In a disappointing show of inaction, legislators in the Ohio Senate failed to toughen up the state's animal cruelty laws.
A measure called Goddard's Law will have to start from scratch after expiring at the feet of the state's Senate.
The prohibition against causing "serious physical harm" to a companion animal would have made such acts a fifth-degree felony. Under current Ohio law, first-time offenders are charged with misdemeanors and subsequent offenders face felony charges. Such misdemeanors included a case in 2013, when an Ohio man was fined $25 for allegedly leaving a German shepherd tied to a tree for four years.
Dick Goddard, 83, an animal advocate and Cleveland meteorologist, had hoped that the legislation he championed would impose harsher penalties on animal abusers.
"We've gotta do it," Goddard told Fox 8 Cleveland in 2013, during the bill's announcement. "We gotta hop into the 21st century as far as animal abuse goes, we've gotta get it into a felony category and with everybody's help, by golly we're gonna do it."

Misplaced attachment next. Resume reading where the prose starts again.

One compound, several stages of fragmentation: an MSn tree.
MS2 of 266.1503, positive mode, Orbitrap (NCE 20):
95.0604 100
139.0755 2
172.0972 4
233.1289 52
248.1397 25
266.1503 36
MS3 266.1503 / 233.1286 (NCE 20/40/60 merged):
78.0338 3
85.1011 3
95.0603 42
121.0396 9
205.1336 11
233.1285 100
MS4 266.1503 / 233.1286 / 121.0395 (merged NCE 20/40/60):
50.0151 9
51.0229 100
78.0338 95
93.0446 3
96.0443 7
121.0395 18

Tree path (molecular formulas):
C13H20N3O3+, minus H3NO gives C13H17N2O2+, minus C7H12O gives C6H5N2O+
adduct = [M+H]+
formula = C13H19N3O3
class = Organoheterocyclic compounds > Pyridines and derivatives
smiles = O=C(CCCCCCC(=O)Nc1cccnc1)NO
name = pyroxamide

Ohio's hop to the 21st century, however, will now have a much longer arc.
The bipartisan bill passed Ohio's House 84-4 in 2013, but the Senate let it drop instead of bringing it to a vote in the 2013-2014 legislative year. It expired at the end of December.
Cleveland.com's editorial board wrote about the lengthy road state lawmakers will have to take to bring the measure back to life:
They must introduce the bill all over again for the 2015-2016 General Assembly, lobby to get it approved by a standing committee, then lobby even more to get the bill onto the legislative floor, and passed, by one General Assembly chamber. Then the foes of animal cruelty must duplicate those steps in the other General Assembly chamber – all because of the Senate's indifference.
The bill's failure is a setback for animals and their advocates, but across the U.S., stricter penalties for animal abuse are becoming the norm. In May 2014, South Dakota's governor signed into law a bill that makes "worst case" animal cruelty a felony, bringing the state closer in line with the rest of the country - all 50 states now include some form of felony charge for animal cruelty.